Still have questions for Kim Alvis, R.N., COHN? Good news! Inside CTEH is back with Part II of our conversation with CTEH’s senior medical specialist:
While at CTEH, you and your colleagues have authored papers on the value of HAZWOPER medical surveillance and workplace heat stress management programs. Can you tell us more about this research?
In 2011, CTEH nurses were mobilized to Dallas for an emergency response, where workers were wearing Level A personal protective equipment in more than 100 degree Fahrenheit weather. We began monitoring the workers for heat stress. We measured and recorded blood pressure, temperature, respirations and weight before and after entering the hot zone—following a monitoring schedule recommended by the National Institute for Occupational Safety and Health. Our article, “Heat Stress Management Program Improving Worker Health and Operational Effectiveness,” utilized this work as a case study for how heat stress monitoring can serve as a vital component of an effective health and safety program for employees working in warm environments.
We authored the paper, “The Value of HAZWOPER Medical Surveillance,” following our research of CTEH employees who regularly responded to hazardous material releases throughout the U.S. We found that medical surveillance provided valuable information regarding a worker’s underlying health status and non-occupational health conditions to be addressed at an early age, including weight and prevalent metabolic syndrome.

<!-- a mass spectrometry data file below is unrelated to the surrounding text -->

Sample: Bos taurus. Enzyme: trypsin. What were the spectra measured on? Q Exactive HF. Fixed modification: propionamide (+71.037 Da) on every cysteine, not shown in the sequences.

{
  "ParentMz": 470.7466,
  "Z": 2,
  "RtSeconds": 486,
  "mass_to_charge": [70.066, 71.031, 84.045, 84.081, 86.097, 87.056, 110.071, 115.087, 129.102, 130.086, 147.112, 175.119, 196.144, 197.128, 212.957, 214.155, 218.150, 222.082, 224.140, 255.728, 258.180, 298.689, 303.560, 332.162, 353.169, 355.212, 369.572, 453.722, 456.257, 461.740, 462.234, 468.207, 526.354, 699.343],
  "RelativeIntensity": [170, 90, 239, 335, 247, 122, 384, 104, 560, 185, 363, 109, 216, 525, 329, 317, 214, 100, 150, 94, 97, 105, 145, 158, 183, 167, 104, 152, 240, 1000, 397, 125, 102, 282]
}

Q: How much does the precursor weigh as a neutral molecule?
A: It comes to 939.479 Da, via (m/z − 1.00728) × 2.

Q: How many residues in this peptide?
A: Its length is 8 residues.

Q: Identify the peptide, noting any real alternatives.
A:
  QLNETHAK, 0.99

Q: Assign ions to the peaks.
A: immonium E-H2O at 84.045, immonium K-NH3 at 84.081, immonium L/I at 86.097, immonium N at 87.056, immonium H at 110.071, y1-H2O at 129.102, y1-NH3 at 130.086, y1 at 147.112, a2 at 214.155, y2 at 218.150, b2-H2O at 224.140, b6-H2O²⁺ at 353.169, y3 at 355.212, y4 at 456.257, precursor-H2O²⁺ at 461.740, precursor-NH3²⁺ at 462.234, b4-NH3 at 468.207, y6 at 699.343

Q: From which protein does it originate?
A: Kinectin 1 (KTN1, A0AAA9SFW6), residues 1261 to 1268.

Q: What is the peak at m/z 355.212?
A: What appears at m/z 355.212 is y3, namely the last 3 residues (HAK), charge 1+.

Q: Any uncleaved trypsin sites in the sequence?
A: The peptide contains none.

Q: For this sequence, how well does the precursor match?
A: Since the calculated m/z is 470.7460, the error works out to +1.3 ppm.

You have certifications in respirator fit testing, environmental monitoring, hazardous material response and more. How do these benefit your clients?
The American Association of Occupational Health Nurses (AAOHN) defines occupational and environmental health nursing as a specialty practice that “provides for and delivers health and safety programs and services to workers, worker populations and community groups.” As a certified occupational and environmental health nurse with nearly 15 years of experience, I’m considered an expert in our field. I am able to assist our clients to promote healthy workplace practices; prevent illnesses and injuries; and help protect them from work-related or environmental hazards.
You’ve made a priority to give back to the community. What causes or organizations have you been involved with during your career?
I’m a current member and past vice president of the Arkansas Association of Occupational Health Nurses and member of the American Association of Legal Nurse Consultants. Outside of work, I read to young school-aged children at our local elementary school every week. For the last 10 years, I’ve also served as a foster mom for the Arkansans Assisting Homeless Animals Rescue Group—providing love and training to help rescue dogs be adopted into forever homes.